La Calisto, first performed in Venice in 1651, is the earliest opera ever to be staged at the Royal Opera House – and, in David Alden’s production, undoubtedly one of the zaniest.
Cavalli’s version of the Ovidian myth, with its cast of lustful gods, Sapphic virgins, libidinous half-animals and a brown bear seems a good choice to win over any patrons anxious about acres of arid seventeenth-century recitative.
The story tells of Jove’s lust for the beautiful nymph Calisto, a follower of the chaste moon goddess Diana. To seduce her, Jove disguises himself as Diana; he then succeeds in having his way with her under the cover of a cave, in a bizarre transgender-lesbian tryst. Juno, jealous as usual, punishes Calisto by transforming her into a bear, before Jove finally takes pity on her and grants her a place in the night sky as the constellation Ursa Major.
In this production – new to Covent Garden but first seen in Munich in 2005 – the director, David Alden, takes the piece’s zany qualities to heart, and the show wears zaniness on its sleeve at every opportunity. Paul Steinberg’s set is a riot of colours, patterns and textures, over which hangs what looks like the carcass of a Dr Who Dalek. The costumes (Buki Shiff) are similarly wildly imaginative; Calisto and the troupe of virgin huntresses cut a seductive dash in animal prints and designer accessories, while Pan and his rustic companions cavort in mohair trousers around a cocktail bar. Seventeenth-century Arcadia is many moons away.
It is a treat to have a conductor and cast that have remained virtually unchanged since the production’s first outing: the feeling of ensemble is very strong, and the interaction between the various characters – for example where one character on stage mouths words sung by another from the pit – has clearly benefited from the cast’s previous collaborations.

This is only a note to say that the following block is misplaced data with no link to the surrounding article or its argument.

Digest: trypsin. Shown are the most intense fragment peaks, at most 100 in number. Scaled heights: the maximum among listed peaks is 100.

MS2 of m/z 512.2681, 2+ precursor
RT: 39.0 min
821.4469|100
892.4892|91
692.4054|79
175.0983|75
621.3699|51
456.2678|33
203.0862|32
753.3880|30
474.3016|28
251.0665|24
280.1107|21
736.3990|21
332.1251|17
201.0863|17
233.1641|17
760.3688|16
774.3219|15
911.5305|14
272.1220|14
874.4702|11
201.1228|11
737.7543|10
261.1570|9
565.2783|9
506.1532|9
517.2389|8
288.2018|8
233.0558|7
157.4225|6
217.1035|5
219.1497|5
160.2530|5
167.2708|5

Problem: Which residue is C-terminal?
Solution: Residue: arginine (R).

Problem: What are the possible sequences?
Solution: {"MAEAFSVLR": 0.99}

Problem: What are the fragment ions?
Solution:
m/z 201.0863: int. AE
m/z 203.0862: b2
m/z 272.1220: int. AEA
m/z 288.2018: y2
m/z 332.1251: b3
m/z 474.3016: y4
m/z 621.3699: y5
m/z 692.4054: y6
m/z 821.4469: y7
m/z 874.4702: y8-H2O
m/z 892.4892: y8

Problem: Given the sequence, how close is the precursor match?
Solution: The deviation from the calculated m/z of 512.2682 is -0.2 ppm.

Several familiar names associated with the European early-music scene bring distinguished contributions – Veronique Gens sings with great elegance as Juno and retained her statuesque composure even when controlling her two (beautifully costumed) peacocks. Dominique Visse brings his tremendous comic imagination and telling knowledge of musical style to the role of Satirino, and his scenes with Guy de Mey’s hilariously repressed Linfea work extremely well.
Sally Matthews looks and sounds beautiful in the title role – dispatching virtuosic vocal ornamentation and seeming equally at home with Alden’s strenuous physical demands. The cast is altogether excellent, and Ivor Bolton leads a fabulously coloured and sensitive performance from the Monteverdi Continuo Ensemble (three cheers for importing a group that specialises in this repertoire).
The production is certainly entertaining – but the frenetic activity can be a distraction. Cavalli’s wonderfully expressive harmonies often do not have space to register amid the gyrating sofas, flashing neon bulbs and artificial palm trees; and something is wrong when the sound ringing in my ears at the end of the first half is the clatter of plastic cocktail glasses.
I had also hoped for something lyrical for the vision of Calisto’s apotheosis – the flashing lights of the Dalek carcass seemed cheap to describe the twinkling of a new star in the heavens. And shouldn’t the relationship between Diana and the poor moonstruck Endimione (Lawrence Zazzo) have a more touching quality? Unfortunately, Monica Bacelli’s hammy gesticulations as the moon goddess and a crass directorial joke (involving her wiping her hands on her dress after a particularly erotic moment) spoilt the atmosphere of the pair’s nocturnal tryst.
Amid the Eros and entertainment here, there’s definitely room for more poetry.